The Cornell Department of Music and Center for Historical Keyboards present an organ festival, “The Orpheus of Amsterdam: Sweelinck and his legacy,” from Oct. 20-23.
This year marks the 400th anniversary of the Dutch composer and keyboardist Jan Pieterszoon Sweelinck’s death, and the festival presents an opportunity to revisit a body of inventive and pioneering keyboard work that stands as a high point in keyboard history.
As a keyboardist, Sweelinck brought together the traditions of Italy and England, creating variation sets on both popular and sacred music, as well as new works in counterpoint that codified a new set of musical devices. This definitive lexicon encouraged numerous musicians to visit Amsterdam to learn both composition and performance from him, and his teaching served as the basis for the art practiced by many organist-composers, including J. S. Bach.
Sweelinck was employed by the city council in Amsterdam to play organ concerts at the meeting of the Amsterdam Stock Exchange, and he became so famous that he was compared to the mythical Orpheus, whose musical powers could charm all things.
Annette Richards, university organist and director of the Cornell Center for Historical Keyboards, notes that the programs in this festival present Sweelinck’s music in the context of his contemporaries and his students. She says, “Our aim is to share with audiences the beauty, inventiveness, and brilliance of Sweelinck himself, but also to show how his music relates to the sounds and idioms of Italian and northern European keyboard music of the period.” More details about the concerts follow below.
Wednesday, Oct. 20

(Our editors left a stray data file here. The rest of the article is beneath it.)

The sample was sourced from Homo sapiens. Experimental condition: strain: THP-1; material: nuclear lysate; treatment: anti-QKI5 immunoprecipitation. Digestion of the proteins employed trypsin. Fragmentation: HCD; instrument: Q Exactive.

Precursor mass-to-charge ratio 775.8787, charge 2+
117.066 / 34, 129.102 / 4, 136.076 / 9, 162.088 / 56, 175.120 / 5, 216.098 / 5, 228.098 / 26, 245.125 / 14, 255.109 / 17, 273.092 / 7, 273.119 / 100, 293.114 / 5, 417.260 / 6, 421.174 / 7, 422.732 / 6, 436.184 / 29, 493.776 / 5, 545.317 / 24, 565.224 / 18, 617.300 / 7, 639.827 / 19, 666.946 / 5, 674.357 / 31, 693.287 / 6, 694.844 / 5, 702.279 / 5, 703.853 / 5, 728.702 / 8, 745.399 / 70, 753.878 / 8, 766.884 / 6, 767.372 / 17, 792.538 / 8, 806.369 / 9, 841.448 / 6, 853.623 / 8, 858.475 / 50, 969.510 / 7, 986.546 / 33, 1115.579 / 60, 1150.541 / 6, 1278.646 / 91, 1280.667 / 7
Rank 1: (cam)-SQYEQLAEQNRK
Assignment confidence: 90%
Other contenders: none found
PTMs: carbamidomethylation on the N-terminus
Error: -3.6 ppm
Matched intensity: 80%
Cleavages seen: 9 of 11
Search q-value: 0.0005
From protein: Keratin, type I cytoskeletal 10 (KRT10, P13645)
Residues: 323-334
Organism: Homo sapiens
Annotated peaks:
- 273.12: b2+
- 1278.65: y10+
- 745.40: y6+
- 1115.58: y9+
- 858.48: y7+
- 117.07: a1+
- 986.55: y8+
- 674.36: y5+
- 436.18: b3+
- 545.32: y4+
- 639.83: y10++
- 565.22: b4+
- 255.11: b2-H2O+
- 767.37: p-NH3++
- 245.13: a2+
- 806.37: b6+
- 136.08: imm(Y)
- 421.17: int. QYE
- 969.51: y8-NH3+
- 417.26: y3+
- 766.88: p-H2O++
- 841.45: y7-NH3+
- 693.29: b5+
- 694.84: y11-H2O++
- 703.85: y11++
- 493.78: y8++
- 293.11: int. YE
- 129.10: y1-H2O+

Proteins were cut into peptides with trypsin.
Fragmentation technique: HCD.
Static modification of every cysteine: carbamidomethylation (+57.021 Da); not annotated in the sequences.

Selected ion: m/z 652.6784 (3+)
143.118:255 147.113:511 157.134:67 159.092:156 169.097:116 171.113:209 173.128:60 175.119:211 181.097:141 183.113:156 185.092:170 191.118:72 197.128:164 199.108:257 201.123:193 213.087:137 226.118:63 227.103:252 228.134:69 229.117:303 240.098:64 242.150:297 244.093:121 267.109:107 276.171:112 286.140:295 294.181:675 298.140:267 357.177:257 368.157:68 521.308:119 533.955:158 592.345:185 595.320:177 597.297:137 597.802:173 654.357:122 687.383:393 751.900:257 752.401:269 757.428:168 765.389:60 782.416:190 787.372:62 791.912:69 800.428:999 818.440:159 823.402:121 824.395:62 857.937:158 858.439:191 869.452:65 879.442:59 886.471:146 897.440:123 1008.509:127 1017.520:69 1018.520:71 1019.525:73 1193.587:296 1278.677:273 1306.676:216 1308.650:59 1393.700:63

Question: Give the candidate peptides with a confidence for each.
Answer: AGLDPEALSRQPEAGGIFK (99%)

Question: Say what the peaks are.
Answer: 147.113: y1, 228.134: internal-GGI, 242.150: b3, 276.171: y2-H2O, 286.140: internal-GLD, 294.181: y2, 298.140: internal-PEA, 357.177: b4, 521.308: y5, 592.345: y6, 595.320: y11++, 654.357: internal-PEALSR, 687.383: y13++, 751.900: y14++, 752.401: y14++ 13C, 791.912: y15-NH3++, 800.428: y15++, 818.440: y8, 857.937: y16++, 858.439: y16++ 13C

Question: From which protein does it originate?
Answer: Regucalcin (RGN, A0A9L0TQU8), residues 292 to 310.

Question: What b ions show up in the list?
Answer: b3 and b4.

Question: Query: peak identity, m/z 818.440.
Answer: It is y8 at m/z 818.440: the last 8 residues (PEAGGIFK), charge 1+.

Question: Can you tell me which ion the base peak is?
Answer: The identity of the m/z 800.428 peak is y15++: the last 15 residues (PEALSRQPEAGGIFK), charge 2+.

Midday Music for Organ: Guest organist Jeffrey Snedeker. “Music by Sweelinck,” performed on the large Baroque organ, as well as a small chamber organ; 12:30 p.m.; Anabel Taylor Chapel
Friday, Oct. 22
Jonathan Schakel (Italian organ and harpsichord) with guest Megan Sharp (soprano). “Sweelinck in Italy,” features music by Sweelinck and his Italian contemporaries; 8 p.m.; Sage Chapel
Saturday, Oct. 23
Annette Richards, Nathan Mondry and Anna Steppler, organists. “Sweelinck and the Germans,” exploring the ways Sweelinck’s musical ideas were taken up by his German students; 1 p.m.; Anabel Taylor Chapel
David Yearsley and guest violinist Martin Davids (baroque violin). The program “Schop and Scheidemann in the Organ Loft” focuses on the echoes of Sweelinck to be heard in his student Heinrich Scheidemann’s music, who performed with violin virtuoso Johann Schop in the late 17th century. Yearsley and Davids will conjure up that musical friendship and present the organ as accompanist, dueling partner, and source of inspiration; 8 p.m., Anabel Taylor Chapel
Advance reservations are recommended for the Oct. 23 evening performance and may be made online.
All events above are free and open to the public. Campus visitors and members of the public must adhere to Cornell’s public health requirements for events, which include wearing masks while indoors and providing proof of vaccination or a recent negative COVID-19 test.